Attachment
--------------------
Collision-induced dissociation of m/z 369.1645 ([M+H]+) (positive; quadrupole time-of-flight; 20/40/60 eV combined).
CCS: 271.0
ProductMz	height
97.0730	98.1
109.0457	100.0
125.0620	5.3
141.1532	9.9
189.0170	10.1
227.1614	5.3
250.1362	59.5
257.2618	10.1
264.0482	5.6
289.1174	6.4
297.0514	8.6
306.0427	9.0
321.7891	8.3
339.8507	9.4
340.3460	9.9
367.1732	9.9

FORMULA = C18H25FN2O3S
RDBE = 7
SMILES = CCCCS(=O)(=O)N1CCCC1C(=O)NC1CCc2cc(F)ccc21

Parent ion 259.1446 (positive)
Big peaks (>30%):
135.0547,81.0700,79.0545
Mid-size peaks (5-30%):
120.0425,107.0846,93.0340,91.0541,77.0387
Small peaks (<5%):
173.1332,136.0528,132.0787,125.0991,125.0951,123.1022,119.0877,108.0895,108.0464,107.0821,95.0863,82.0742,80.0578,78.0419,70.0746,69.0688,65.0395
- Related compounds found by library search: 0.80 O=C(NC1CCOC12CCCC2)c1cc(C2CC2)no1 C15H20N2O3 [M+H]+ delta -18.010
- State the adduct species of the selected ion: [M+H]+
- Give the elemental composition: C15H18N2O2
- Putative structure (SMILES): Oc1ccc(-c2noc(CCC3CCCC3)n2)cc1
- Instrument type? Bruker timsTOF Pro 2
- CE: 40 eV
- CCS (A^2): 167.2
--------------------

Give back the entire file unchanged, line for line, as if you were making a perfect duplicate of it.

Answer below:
Collision-induced dissociation of m/z 369.1645 ([M+H]+) (positive; quadrupole time-of-flight; 20/40/60 eV combined).
CCS: 271.0
ProductMz	height
97.0730	98.1
109.0457	100.0
125.0620	5.3
141.1532	9.9
189.0170	10.1
227.1614	5.3
250.1362	59.5
257.2618	10.1
264.0482	5.6
289.1174	6.4
297.0514	8.6
306.0427	9.0
321.7891	8.3
339.8507	9.4
340.3460	9.9
367.1732	9.9

FORMULA = C18H25FN2O3S
RDBE = 7
SMILES = CCCCS(=O)(=O)N1CCCC1C(=O)NC1CCc2cc(F)ccc21

Parent ion 259.1446 (positive)
Big peaks (>30%):
135.0547,81.0700,79.0545
Mid-size peaks (5-30%):
120.0425,107.0846,93.0340,91.0541,77.0387
Small peaks (<5%):
173.1332,136.0528,132.0787,125.0991,125.0951,123.1022,119.0877,108.0895,108.0464,107.0821,95.0863,82.0742,80.0578,78.0419,70.0746,69.0688,65.0395
- Related compounds found by library search: 0.80 O=C(NC1CCOC12CCCC2)c1cc(C2CC2)no1 C15H20N2O3 [M+H]+ delta -18.010
- State the adduct species of the selected ion: [M+H]+
- Give the elemental composition: C15H18N2O2
- Putative structure (SMILES): Oc1ccc(-c2noc(CCC3CCCC3)n2)cc1
- Instrument type? Bruker timsTOF Pro 2
- CE: 40 eV
- CCS (A^2): 167.2